For Teilhard, true mysticism was "the great science and the great art, the only power capable of synthesizing the riches accumulated by other forms of human activity." Thus, he is naturally dismissed by ego-bound materialists, since they are generally incapable of comprehending the mystical experience at the heart of his cosmic vision.
For example, how is the common intellectual laborer to understand an observation such as, "God is at work within life. He helps it, raises it up, gives it the impulse that drives it along, the appetite that attracts it, the growth that transforms it. I can feel God, touch Him, 'live' Him in the deep biological current that runs through my soul and carries it with it." Or, "Everything in the universe is made by union and generation -- by the coming together of elements that seek out one another, melt together two by two, and are born again in a third." These mystical intuitions of Teilhard's are not "thought" but "seen" or even "felt": "The world, the whole world, is God's body in its fullest extension."
And, just like a body, it has an exterior and an interior horizon -- it is not possible to have the one without the other. Schuon and the traditionalists are quite harsh on both Teilhard and Aurobindo, and I do understand and appreciate where they're coming from. Let me also add that I am not arguing for "Teilhardism" or "Aurobindoism," since I believe both approaches have their flaws. Rather, I consider them to be early explorers simply doing their best to reconcile world and spirit, consciousness and matter, science and religion, temporal horizontal evolution and timeless vertical truth.
We can, like the traditionalists, simply dismiss scientific truth on a priori grounds, but I reject that approach for both tactical and epistemological/ontological reasons. That is, to reject the modern world will simply seal the irrelevance of religion, and therefore man's doom. And I am not prepared to give up on man. If you idealize the Dark Ages and want to live like a medieval man, no one is stopping you. Go for it! Start by turning off your computer so I don't have to deal with you. If I make you vomit, what are you doing here?
But more fundamentally, I firmly believe that "all truth comes from God." If it doesn't look like it on the surface, then that's our problem, not God's. We have to find a way to reconcile them. Which I don't think is all that difficult, really, so long as you're not thoroughly brainwashed by postmodern materialism. After all, humans are the living link between every possible mode and dimension of reality. We are matter, life, mind, and spirit.
As a matter of fact, Teilhard's idea of the "divine milieu" is quite similar -- gasp! -- to the traditionalist notion of the "cosmic ray" that extends from the divine ontological center of being to the periphery of the cosmos.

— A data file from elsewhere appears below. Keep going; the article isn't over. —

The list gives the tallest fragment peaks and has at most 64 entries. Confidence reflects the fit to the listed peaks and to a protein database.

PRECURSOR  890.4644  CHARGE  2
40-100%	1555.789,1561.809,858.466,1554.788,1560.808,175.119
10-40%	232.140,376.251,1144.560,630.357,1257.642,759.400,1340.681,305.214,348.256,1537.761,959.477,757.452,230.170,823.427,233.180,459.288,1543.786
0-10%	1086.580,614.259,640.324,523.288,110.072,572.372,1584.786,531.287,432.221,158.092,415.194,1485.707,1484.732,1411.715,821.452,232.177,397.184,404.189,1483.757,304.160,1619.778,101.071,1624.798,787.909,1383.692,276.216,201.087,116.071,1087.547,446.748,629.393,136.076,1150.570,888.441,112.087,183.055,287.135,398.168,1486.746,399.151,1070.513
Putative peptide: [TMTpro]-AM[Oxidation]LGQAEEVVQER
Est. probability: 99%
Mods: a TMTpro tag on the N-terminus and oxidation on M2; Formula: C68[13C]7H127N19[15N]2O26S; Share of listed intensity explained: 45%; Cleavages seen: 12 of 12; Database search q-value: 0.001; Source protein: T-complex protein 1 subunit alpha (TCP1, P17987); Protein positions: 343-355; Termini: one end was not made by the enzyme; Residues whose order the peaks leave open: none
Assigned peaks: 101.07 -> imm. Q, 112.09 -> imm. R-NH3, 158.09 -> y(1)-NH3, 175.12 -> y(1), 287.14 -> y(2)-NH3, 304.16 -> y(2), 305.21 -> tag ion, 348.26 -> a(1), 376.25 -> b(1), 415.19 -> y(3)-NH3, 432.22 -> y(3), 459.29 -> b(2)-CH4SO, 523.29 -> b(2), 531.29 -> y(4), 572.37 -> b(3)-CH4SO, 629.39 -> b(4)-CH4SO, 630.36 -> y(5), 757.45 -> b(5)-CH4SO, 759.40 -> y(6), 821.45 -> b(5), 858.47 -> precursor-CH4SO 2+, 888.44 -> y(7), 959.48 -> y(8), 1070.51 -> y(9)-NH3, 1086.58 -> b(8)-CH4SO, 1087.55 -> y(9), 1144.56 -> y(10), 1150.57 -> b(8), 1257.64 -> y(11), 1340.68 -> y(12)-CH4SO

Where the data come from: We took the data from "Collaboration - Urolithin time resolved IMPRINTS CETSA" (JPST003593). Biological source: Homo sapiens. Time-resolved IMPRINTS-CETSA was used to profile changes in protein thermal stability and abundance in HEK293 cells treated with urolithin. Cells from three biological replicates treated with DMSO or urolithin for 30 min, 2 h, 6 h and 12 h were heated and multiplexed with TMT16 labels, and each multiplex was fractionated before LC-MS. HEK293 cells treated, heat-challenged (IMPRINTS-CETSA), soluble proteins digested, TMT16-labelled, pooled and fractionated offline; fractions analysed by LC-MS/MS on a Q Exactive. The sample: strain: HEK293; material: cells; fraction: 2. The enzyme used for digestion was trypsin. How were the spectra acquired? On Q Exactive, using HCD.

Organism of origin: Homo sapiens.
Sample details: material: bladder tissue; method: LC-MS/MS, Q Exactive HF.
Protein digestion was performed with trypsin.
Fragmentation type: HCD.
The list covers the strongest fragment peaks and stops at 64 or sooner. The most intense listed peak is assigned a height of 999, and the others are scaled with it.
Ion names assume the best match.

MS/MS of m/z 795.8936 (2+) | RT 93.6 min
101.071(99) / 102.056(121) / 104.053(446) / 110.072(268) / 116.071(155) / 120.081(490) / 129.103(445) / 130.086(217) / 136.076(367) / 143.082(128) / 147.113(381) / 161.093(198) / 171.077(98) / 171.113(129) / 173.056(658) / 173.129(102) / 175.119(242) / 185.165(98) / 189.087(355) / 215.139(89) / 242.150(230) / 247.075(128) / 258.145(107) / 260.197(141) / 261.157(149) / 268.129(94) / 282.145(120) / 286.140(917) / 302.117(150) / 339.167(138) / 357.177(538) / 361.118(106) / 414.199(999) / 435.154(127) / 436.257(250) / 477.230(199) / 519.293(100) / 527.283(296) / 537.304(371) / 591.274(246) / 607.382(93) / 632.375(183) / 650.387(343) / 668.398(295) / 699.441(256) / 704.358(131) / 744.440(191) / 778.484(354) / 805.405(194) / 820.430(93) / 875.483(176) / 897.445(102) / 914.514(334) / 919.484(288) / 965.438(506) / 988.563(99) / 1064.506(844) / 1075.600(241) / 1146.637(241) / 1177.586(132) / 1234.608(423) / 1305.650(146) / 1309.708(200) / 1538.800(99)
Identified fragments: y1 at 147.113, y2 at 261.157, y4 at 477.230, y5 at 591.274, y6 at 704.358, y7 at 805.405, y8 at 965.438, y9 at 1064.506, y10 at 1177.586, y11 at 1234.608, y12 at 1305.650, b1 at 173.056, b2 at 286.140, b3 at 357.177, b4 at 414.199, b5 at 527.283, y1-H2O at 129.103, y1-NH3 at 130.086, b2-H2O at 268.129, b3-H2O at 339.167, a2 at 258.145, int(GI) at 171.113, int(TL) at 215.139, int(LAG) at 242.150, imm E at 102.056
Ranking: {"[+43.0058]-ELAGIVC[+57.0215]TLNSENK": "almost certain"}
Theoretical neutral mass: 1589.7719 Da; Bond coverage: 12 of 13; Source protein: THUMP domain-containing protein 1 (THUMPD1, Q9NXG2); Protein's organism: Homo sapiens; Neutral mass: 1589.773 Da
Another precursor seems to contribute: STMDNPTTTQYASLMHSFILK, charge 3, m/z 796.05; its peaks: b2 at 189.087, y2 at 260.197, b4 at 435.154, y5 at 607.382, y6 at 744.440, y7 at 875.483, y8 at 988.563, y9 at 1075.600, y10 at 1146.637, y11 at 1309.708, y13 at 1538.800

In an excellent biography of Teilhard, Spirit of Fire, (from which some of the above quotes are taken), King writes that Teilhard chose this expression "to describe the diffuse presence and influence of God at all levels of created reality, in all areas of human experience.... One can think of it as a field of divine energy that has one central focus -- God -- from which everything flows, is animated, and directed." As Teilhard wrote, "in no case could the cosmos be conceived, and realized, without a supreme center of spiritual consistence."
In my own book -- which you might say is my first approach at a comprehensive solution to the problems discussed in this post -- I wrote that human beings are "facts of the universe" which must be analyzed and evaluated cosmologically, for "discovering what a human being is is the key to fathoming the implacable mystery of the cosmos itself."
Along these lines, Teilhard observed that "There is a science of the universe without man. There is also a science of man as marginal to the universe; but there is not yet a science of the universe that embraces man as such. Present-day physics... does not yet give a place to thought; which means that it still exists in complete independence of the most remarkable phenomenon exposed by nature to our observation."
The question is, what is the place of Man in the cosmos? Science cannot help but dismiss man as a random and irrelevant side effect of impersonal cosmic forces, when I am quite convinced that the presence of the human dimension is the key to the whole existentialada. For Teilhard, the "big bang" of human consciousness is not a meaningless anomaly, but "a fundamental phenomenon -- the supreme phenomenon of nature," through which "universal evolution is not only experienced but lived by us." For no matter how "coldly and objectively we may study things, we must still conclude that humanity constitutes a front along which the cosmos advances."
I suppose this is a good place to leave off for today. See you at the front!
When all is said and done, I can see this: I managed to climb up to the point where the Universe became apparent to me as a great rising surge, [converging] ahead into into a single dazzling spearhead -- now, at the end of my life I can stand at the peak I have scaled and continue to look more closely into the future, and there, with ever more assurance, see the ascent of God. --Teilhard